After the interval the trio of musicians gave us Frank Bridge’s Three Songs for mezzo, viola and piano (the composer played the viola in the English String Quartet for a number of years), a performance which again worked better in the quieter moments, the singer able to demonstrate a beautifully focused quality in places such as the second song’s setting of Matthew Arnold’s words “Fold closely, o nature, thine arms round thy child”, and the more ruminative utterances of the final Heine setting “Where is it that our soul doth go?”, all deeply-felt and extremely touching, with viola and piano weaving plenty of magic around the voice to telling effect.

Peter Barber described the final item on the programme, the Cesar Franck Sonata, as “jacket-removing music” – he then proceeded to delight the audience, who had been admiring his colourful bow tie during the evening, by revealing identically-hued trouser braces, a nice touch of flamboyance in keeping with the overt romanticism of the music to follow.  As with the ‘cello version of the sonata, compared with the violin’s silvery voice, the deeper-toned viola brought out many differing perspectives to the music, the most obvious being a smokier, more sombre voice resembling that of a maturer, more worldly-wise lover, whose terms of endearment used rather less outward emotional “juice” but expressed more shades of layered meaning and equivocation. Peter Barber negotiated the instrument’s occasional switching between violin-voiced mode and the deeper hues of the larger instrument with great skill, while pianist Mary Barber let the piano-writing unfold so beautifully throughout the whole of the movement, her rich, arpeggiated chording seeming to transcend the instrument’s mere “upright” status.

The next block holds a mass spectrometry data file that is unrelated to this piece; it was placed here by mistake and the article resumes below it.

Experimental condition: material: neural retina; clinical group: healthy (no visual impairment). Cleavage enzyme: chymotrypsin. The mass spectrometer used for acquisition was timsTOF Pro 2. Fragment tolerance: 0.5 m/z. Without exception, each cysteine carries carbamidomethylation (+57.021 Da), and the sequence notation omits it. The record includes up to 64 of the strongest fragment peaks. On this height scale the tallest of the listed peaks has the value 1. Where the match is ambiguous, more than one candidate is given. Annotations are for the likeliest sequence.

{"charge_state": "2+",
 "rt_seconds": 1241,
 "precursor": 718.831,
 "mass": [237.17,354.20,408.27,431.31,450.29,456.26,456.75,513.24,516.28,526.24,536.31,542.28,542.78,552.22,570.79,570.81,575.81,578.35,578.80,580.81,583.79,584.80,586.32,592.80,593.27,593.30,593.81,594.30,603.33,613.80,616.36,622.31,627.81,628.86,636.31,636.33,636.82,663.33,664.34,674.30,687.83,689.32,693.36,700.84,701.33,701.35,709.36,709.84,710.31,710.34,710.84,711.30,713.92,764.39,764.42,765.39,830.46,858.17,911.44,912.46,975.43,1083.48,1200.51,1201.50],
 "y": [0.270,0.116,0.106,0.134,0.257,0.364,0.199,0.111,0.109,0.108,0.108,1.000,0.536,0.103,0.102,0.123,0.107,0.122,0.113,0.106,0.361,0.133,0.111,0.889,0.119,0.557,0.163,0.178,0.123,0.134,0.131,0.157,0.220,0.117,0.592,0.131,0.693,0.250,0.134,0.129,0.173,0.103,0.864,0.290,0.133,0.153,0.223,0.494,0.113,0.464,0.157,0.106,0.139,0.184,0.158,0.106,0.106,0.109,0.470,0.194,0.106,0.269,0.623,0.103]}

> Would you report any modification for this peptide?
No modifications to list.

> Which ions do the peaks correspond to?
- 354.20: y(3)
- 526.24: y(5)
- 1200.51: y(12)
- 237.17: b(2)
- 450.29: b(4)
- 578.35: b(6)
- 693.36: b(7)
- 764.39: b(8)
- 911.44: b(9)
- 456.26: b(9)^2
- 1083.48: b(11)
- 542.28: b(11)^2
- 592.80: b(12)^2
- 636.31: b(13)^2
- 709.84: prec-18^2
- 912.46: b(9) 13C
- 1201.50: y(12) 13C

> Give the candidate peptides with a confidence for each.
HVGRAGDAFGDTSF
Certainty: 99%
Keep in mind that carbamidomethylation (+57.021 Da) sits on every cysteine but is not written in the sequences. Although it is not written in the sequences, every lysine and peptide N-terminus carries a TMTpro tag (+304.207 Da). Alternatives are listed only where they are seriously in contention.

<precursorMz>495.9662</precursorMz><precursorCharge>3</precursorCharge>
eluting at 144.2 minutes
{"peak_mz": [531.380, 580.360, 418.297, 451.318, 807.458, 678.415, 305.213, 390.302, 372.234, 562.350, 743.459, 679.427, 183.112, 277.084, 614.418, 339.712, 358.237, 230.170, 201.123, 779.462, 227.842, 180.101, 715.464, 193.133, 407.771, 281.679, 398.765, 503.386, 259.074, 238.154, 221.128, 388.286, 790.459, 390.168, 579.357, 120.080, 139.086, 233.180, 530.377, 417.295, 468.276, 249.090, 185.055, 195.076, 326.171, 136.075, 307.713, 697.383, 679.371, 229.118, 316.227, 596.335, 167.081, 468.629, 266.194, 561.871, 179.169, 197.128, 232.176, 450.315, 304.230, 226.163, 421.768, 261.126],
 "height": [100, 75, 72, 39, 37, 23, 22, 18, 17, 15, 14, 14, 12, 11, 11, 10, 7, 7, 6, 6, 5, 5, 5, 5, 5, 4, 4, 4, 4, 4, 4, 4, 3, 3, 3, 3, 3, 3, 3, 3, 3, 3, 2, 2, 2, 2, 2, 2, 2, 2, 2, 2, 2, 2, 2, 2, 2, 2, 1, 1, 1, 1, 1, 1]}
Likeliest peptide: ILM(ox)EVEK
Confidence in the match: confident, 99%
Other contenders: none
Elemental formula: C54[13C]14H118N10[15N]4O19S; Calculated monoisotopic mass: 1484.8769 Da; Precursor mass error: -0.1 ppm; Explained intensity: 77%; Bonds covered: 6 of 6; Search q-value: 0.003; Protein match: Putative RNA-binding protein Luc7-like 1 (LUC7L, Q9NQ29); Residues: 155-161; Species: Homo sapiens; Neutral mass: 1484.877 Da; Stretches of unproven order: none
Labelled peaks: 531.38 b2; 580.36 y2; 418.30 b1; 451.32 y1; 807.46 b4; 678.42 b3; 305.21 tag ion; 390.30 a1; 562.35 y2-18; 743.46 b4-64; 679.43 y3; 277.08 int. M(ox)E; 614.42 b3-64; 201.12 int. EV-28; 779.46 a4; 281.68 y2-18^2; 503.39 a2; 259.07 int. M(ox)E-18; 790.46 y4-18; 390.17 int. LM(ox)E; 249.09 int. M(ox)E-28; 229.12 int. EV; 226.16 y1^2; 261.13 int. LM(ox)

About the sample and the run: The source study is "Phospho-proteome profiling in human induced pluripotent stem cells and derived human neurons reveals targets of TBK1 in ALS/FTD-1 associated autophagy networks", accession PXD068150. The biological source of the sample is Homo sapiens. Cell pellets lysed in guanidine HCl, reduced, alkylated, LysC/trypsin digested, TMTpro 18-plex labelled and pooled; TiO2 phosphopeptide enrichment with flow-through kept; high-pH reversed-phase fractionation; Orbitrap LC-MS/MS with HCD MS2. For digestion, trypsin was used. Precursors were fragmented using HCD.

The second-movement brought forth a big-boned imposing manner, relying more on depth of tone than surface brilliance to generate momentum, an approach that held back from the usual virtuoso pianistic roar, and created a far more detailed soundscape, enabling more give-and-take of musical substance than is sometimes evident between the players. I thought the recitative-like exchanges in the middle section had a very “charged”, almost theatrical quality in this performance, which contrasted beautifully with subsequent outbursts from both instruments, together and separately. The coda was beautifully prepared for, here, less of an impulsively orgasmic virtuoso cataclysm, and more of a roughly-wrought struggle against great odds from which the players triumphantly emerged at the end. Something of that “charged” quality informed the slow movement’s performance as well, some beautiful high work on the viola matched with eloquent lyricism on the piano, even if in places a touch of stridency in the playing indicated the extremes suggested by the music’s expression. Finally, the last movement underlined the “hand-in-glove” nature of the musical partnership throughout, with strong, forthright statements of the canonic theme from both players adroitly giving way to “running” sotto voce passages, beautifully realised. A brief rhythmic mishap at one stage was of no matter, as the final statement of the theme magically stole in and grew like a magnificent double archway, through which the last excited measures scampered, the players at full stretch and the notes a bit splashy, but the ending leaving us exhilarated and extremely satisfied. Great stuff!